Microsoft is set to release not just the Xbox Series X console under its Scarlett next-gen gaming program, but another separate system in a bid to outflank Sony's next PlayStation, the PS5.
There will be a traditional lead Xbox Series X console, which will be the next Xbox flagship device and will come packing powerhouse internal hardware, and then there will be a secondary streaming-centred console tailored to work specifically with Microsoft's upcoming game streaming platform, which is reported as being referred to as "Scarlett Cloud".
And, what's more, both Xbox Scarlett consoles, as well as the Scarlett Cloud game streaming platform, are slated to launch together in 2020.
The dramatic news that Microsoft will release the two Scarlett next-gen consoles as well as its Scarlett Cloud streaming service in 2020 comes courtesy of a detailed and revealing report by tech reporter Brad Sams - who has a bullet proof track record on reporting on Microsoft and Xbox-related news and leaks - over on Thurrot.com.
"First, Microsoft is building a traditional console that you would expect from the Xbox brand. As for specs for this device, that’s still not known at this time. But what I am starting to hear more about is the second device, a streaming box that is designed to work with the company’s upcoming game streaming platform. The second ‘console’ is a lower-powered device that is designed for game-streaming."
Why would Microsoft release two consoles together? Simple. Microsoft typically doesn't make any money on the gaming hardware it produces, but where it does make money is in terms of software and, crucially, gaming services like Xbox Live and Xbox Game Pass.
As such, by heavily investing in next-gen cloud streaming technology, and then creating not just one console that can make use of it, which has a traditionally high cost associated with buying it due to its powerful internal hardware, but also a second console that is dedicated purely to playing games via streaming, negating the need for expensive internal hardware, Microsoft can both remove a financial barrier to entry for gamers and potentially make more money itself.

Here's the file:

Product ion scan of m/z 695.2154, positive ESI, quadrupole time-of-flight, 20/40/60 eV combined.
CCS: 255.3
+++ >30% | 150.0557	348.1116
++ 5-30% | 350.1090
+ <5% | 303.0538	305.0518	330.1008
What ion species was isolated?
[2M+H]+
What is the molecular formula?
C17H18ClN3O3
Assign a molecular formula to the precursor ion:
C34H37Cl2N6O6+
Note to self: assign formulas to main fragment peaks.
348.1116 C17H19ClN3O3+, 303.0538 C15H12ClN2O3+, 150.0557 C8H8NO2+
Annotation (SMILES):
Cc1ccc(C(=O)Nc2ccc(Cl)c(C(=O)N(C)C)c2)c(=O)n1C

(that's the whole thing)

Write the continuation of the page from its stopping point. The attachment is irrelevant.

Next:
Up till now game streaming has been limited by both infrastructure and technology, specifically in terms of its ability to handle latency sensitive aspects of gaming, where any sort of lag at all would ruin the experience. As the Thurrot report notes, though, "Microsoft thinks it has figured out how to handle the latency sensitive aspects of gaming [and has] become quite confident in their streaming solution."
And, considering that whispers of a shocking PS5 surprise release before the Xbox Two in 2020 have just surfaced, with Sony rumoured to be potentially running a covert operation that runs contrary to PlayStation boss John Kodera's comments that there will be no new PlayStation console until 2021, it tallies well that Microsoft would be looking to fend off the next PlayStation threat with a double volley of its own.
One flagship Xbox Two console to compete directly in terms of internal hardware to the PS5, which is set to be a technical juggernaut, and a second streaming console perfectly positioned for gamers looking to play the latest AAA games but without the expense involved in running the titles locally?
That would be a potentially console generation winning manoeuvre by Microsoft, and one that providing Sony don't pull off something similar, such as releasing the much-rumoured 5G PlayStation Portable along with implementing digital game sharing technology, left out in the cold.